We reviewed Scaggs’ last album, Memphis, just over two years ago, and here he is back with another release. With many of the same musicians backing him, there’s a certain continuity in sound as well as style, but this time, instead of an emphasis on the city in Tennessee we hear a whole lot of New Orleans, a big chunk of roadhouse, and a bit of jazz and disco. This is not a bad thing, as Scaggs’ voice fits nicely in those genres, and he gets some help from Bonnie Raitt and Lucinda Williams in the vocal department.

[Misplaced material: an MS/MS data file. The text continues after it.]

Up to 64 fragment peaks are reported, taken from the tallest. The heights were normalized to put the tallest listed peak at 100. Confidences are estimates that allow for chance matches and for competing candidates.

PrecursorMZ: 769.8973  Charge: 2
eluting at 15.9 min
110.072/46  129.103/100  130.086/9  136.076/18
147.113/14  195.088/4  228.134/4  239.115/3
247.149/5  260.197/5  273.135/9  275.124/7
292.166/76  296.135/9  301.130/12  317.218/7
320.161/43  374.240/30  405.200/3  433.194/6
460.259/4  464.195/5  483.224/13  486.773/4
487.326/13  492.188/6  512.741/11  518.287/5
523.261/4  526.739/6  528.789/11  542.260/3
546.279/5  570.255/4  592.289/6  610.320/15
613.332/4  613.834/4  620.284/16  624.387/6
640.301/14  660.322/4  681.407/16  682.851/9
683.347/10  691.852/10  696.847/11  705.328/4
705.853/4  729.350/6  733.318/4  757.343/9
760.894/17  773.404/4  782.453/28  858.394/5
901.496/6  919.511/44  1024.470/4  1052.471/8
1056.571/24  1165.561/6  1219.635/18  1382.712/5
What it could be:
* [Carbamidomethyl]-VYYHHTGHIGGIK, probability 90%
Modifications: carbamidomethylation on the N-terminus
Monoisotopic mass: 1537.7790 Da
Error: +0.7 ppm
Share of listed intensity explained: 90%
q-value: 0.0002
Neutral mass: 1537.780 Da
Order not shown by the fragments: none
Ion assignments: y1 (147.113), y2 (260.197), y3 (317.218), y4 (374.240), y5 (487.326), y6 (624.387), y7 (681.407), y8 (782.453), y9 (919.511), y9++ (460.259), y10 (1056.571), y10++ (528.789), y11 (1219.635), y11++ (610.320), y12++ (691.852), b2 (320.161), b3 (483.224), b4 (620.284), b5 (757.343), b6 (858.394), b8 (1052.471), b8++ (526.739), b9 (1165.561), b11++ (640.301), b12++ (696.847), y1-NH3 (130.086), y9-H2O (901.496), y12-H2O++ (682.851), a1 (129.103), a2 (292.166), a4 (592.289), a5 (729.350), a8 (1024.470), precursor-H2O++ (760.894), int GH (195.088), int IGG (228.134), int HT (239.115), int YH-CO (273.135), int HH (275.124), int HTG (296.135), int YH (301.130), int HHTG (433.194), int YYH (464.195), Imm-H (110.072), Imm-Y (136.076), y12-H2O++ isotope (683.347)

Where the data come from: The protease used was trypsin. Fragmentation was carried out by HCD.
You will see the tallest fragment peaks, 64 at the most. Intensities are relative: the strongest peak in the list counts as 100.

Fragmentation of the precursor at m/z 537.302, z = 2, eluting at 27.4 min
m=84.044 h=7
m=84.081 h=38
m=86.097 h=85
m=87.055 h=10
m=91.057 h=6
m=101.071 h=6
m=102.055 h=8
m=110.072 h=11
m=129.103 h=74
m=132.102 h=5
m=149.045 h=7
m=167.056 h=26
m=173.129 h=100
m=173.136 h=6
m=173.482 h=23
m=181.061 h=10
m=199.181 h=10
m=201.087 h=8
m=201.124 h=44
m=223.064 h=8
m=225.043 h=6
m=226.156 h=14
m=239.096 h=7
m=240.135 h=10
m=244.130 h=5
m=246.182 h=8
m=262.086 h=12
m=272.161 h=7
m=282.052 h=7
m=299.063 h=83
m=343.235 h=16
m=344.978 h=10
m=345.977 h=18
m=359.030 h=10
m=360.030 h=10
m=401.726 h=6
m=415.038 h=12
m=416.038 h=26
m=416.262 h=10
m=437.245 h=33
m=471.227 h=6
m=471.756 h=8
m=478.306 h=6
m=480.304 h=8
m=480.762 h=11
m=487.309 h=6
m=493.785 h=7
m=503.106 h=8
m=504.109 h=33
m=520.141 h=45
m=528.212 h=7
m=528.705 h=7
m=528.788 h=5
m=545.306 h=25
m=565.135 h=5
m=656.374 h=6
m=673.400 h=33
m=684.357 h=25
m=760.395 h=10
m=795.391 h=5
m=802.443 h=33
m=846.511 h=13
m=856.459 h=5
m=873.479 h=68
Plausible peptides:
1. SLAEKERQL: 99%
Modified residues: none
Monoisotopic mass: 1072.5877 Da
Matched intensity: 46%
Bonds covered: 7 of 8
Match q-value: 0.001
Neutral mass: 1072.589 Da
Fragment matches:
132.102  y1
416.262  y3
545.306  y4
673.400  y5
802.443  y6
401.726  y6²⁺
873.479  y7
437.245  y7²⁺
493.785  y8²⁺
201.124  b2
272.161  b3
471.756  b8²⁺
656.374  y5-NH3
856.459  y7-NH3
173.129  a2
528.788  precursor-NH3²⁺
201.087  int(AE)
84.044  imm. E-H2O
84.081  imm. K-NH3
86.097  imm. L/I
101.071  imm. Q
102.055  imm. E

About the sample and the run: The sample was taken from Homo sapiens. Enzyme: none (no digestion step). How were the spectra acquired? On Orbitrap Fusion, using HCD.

Only one song is an original, “Hell to Pay,” which is done as a duet with Ms. Raitt, and it’s a fine one, with a good, solid bluesy feel. The other duet, “Whispering Pines,” features Ms. Williams and reinterprets the Band’s classic tune in a way that is hard to classify, other than as a lovely ballad. The title track is an old Ted Daffan song and sound like classic New Orleans R&B. Odd that it’s the shortest track on the album. The opener falls into the same style, and makes me think of Fats Domino and Frogman Henry. And speaking of New Orleans, Scaggs includes a Huey Smith tune, “High Blood Pressure,” a fine workout. These three songs stitch the tone of the album together, despite some side roads taken in other tracks. A couple of other ballads take advantage of Scaggs’ ability to put a song across, my favorite being “There’s a Storm Comin’,” a gorgeous gem of a song that includes some 50s-style guitar by Ray Parker, Jr. Following on its heels is a classic soul tune by Curtis Mayfield, “I’m So Proud,” which gives Scaggs the chance to use his high range. “Last Tango on 16th Street” is a downtempo tango that lends variety and a sense of coolness to the whole affair. Very jazzy. He revisits the style in “I Want to See You.” Frankly, nearly all the songs on this album are highly enjoyable, whether they recall the Big Easy, tangos, or Scaggs’ earlier work from the 1970s (“Love Don’t Love Nobody”). For me, the only misstep is “Full of Fire,” a disco tune that brings back some of the music I liked least from the 70s.  Some folks may disagree.